Top Brass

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Top Brass
Top Brass.jpg
Studio album by Ernie Wilkins
Released 1956
Recorded November 8, 1955
Van Gelder Studio, Hackensack, New Jersey
Genre Jazz
Label Savoy
MG 12044
Producer Ozzie Cadena
Ernie Wilkins chronology
Flutes & Reeds
(1955) Flutes & Reeds1955
Top Brass
The Drum Suite
(1956) The Drum Suite1956

Top Brass (subtitled Featuring 5 Trumpets) is an album by American jazz composer and arranger Ernie Wilkins featuring performances recorded in 1955 and first released on the Savoy label. [1] [2] The album consists of five original selections with trumpeters Ray Copeland, Idrees Sulieman, Donald Byrd, Ernie Royal and Joe Wilder followed by five standards featuring each individually.

Ernie Wilkins American jazz saxophonist, bandleader and music arranger

Ernest Brooks Wilkins Jr. was an American jazz saxophonist, conductor and arranger who spent several years with Count Basie. He also wrote for Tommy Dorsey, Harry James, and Dizzy Gillespie. He was musical director for albums by Cannonball Adderley, Dinah Washington, Oscar Peterson, and Buddy Rich.

Savoy Records American record label

Savoy Records is an American record company and label established by Herman Lubinsky in 1942 in Newark, New Jersey. Savoy specialized in jazz, rhythm and blues, and gospel music.

Ray Copeland was an American jazz trumpet player and teacher.



The Allmusic review by Ken Dryden awarded the album 3 stars stating "If there's any complaint about this studio date at all, it is the excess reverb used at times, which is surprising due to Rudy Van Gelder's usually impeccable sound". [3]

Professional ratings
Review scores
Allmusic Star full.svgStar full.svgStar full.svgStar empty.svgStar empty.svg [3]

Track listing

All compositions by Ernie Wilkins except as indicated

  1. "58 Market Street" (Earl Van Riper, Ernie Wilkins) - 4:26
  2. "Trick or Treat" (Manny Albam, Wilkins) - 5:22
  3. "Speedway" - 4:43
  4. "Dot's What" (Johnny Mandel) - 5:41
  5. "Top Brass" - 3:22
  6. "Willow Weep for Me" (Ann Ronell) - 2:16
  7. "Imagination" (Jimmy Van Heusen, Johnny Burke) - 4:41
  8. "It Might as Well Be Spring" (Richard Rodgers, Oscar Hammerstein II) - 1:01
  9. "The Nearness of You" (Hoagy Carmichael, Ned Washington) - 2:37
  10. "Taking a Chance on Love" (Vernon Duke, Ted Fetter, John La Touche) - 3:43


Arrangement musical composition in altered form

In music, an arrangement is a musical reconceptualization of a previously composed work. It may differ from the original work by means of reharmonization, melodic paraphrasing, orchestration, or development of the formal structure. Arranging differs from orchestration in that the latter process is limited to the assignment of notes to instruments for performance by an orchestra, concert band, or other musical ensemble. Arranging "involves adding compositional techniques, such as new thematic material for introductions, transitions, or modulations, and endings.. .. Arranging is the art of giving an existing melody musical variety".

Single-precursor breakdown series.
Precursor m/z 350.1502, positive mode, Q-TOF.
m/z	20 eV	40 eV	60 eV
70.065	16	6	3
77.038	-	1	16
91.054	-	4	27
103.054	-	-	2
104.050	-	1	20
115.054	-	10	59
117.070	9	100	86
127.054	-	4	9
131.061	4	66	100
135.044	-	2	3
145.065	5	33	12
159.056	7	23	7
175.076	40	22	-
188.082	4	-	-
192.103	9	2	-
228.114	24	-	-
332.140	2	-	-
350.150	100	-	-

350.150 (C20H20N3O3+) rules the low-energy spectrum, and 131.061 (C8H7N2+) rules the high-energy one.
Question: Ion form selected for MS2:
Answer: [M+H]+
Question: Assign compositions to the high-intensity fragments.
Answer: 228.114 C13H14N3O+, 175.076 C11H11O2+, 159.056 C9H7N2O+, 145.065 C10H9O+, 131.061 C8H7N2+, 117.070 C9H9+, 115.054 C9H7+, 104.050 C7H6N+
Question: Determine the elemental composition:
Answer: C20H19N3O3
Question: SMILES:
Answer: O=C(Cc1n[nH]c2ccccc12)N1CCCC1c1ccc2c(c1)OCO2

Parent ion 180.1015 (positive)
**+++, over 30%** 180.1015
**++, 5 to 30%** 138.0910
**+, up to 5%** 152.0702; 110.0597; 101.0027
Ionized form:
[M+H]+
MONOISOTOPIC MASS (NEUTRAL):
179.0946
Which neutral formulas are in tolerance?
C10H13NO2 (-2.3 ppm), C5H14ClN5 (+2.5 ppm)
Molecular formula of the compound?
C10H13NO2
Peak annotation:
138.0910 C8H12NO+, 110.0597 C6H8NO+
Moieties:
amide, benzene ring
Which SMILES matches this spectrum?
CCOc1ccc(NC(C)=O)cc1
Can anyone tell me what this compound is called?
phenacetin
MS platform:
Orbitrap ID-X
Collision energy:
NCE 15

Conducting directing a musical performance by way of visible gestures

Conducting is the art of directing a musical performance, such as an orchestral or choral concert. It has been defined as "the art of directing the simultaneous performance of several players or singers by the use of gesture." The primary duties of the conductor are to interpret the score in a way which reflects the specific indications in that score, set the tempo, ensure correct entries by ensemble members, and "shape" the phrasing where appropriate. Conductors communicate with their musicians primarily through hand gestures, usually with the aid of a baton, and may use other gestures or signals such as eye contact. A conductor usually supplements their direction with verbal instructions to their musicians in rehearsal.

Idrees Sulieman American musician

Idrees Sulieman was a bop and hard bop trumpeter.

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  1. Savoy Records Catalog: 12000 series accessed February 5, 2016
  2. Discography of the Savoy/Regent and Associated labels accessed February 5, 2016
  3. 1 2 Dryden, Ken. Top Brass Featuring Five Trumpets – Review at AllMusic . Retrieved February 5, 2016.